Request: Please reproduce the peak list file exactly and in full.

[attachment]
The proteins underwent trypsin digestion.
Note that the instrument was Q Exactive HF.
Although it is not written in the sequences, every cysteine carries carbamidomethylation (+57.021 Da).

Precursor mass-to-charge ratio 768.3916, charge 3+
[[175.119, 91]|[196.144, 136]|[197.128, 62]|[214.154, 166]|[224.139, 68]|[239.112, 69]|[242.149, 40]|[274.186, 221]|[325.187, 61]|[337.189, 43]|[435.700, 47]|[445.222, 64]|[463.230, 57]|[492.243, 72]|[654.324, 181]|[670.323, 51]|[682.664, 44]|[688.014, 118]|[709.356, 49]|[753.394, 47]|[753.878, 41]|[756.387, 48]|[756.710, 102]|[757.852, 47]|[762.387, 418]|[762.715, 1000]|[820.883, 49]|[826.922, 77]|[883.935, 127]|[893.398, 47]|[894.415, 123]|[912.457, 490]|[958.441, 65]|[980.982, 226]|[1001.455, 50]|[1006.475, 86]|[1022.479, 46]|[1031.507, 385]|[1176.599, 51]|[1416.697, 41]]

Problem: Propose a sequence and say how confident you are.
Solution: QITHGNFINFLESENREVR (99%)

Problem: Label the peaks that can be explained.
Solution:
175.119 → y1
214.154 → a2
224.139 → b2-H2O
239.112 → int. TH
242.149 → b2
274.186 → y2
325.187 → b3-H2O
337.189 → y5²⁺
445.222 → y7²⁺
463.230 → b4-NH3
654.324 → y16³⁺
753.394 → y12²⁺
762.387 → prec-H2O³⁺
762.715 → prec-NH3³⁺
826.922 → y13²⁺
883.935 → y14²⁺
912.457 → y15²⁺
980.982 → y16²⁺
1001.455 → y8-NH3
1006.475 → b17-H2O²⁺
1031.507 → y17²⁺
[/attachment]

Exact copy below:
The proteins underwent trypsin digestion.
Note that the instrument was Q Exactive HF.
Although it is not written in the sequences, every cysteine carries carbamidomethylation (+57.021 Da).

Precursor mass-to-charge ratio 768.3916, charge 3+
[[175.119, 91]|[196.144, 136]|[197.128, 62]|[214.154, 166]|[224.139, 68]|[239.112, 69]|[242.149, 40]|[274.186, 221]|[325.187, 61]|[337.189, 43]|[435.700, 47]|[445.222, 64]|[463.230, 57]|[492.243, 72]|[654.324, 181]|[670.323, 51]|[682.664, 44]|[688.014, 118]|[709.356, 49]|[753.394, 47]|[753.878, 41]|[756.387, 48]|[756.710, 102]|[757.852, 47]|[762.387, 418]|[762.715, 1000]|[820.883, 49]|[826.922, 77]|[883.935, 127]|[893.398, 47]|[894.415, 123]|[912.457, 490]|[958.441, 65]|[980.982, 226]|[1001.455, 50]|[1006.475, 86]|[1022.479, 46]|[1031.507, 385]|[1176.599, 51]|[1416.697, 41]]

Problem: Propose a sequence and say how confident you are.
Solution: QITHGNFINFLESENREVR (99%)

Problem: Label the peaks that can be explained.
Solution:
175.119 → y1
214.154 → a2
224.139 → b2-H2O
239.112 → int. TH
242.149 → b2
274.186 → y2
325.187 → b3-H2O
337.189 → y5²⁺
445.222 → y7²⁺
463.230 → b4-NH3
654.324 → y16³⁺
753.394 → y12²⁺
762.387 → prec-H2O³⁺
762.715 → prec-NH3³⁺
826.922 → y13²⁺
883.935 → y14²⁺
912.457 → y15²⁺
980.982 → y16²⁺
1001.455 → y8-NH3
1006.475 → b17-H2O²⁺
1031.507 → y17²⁺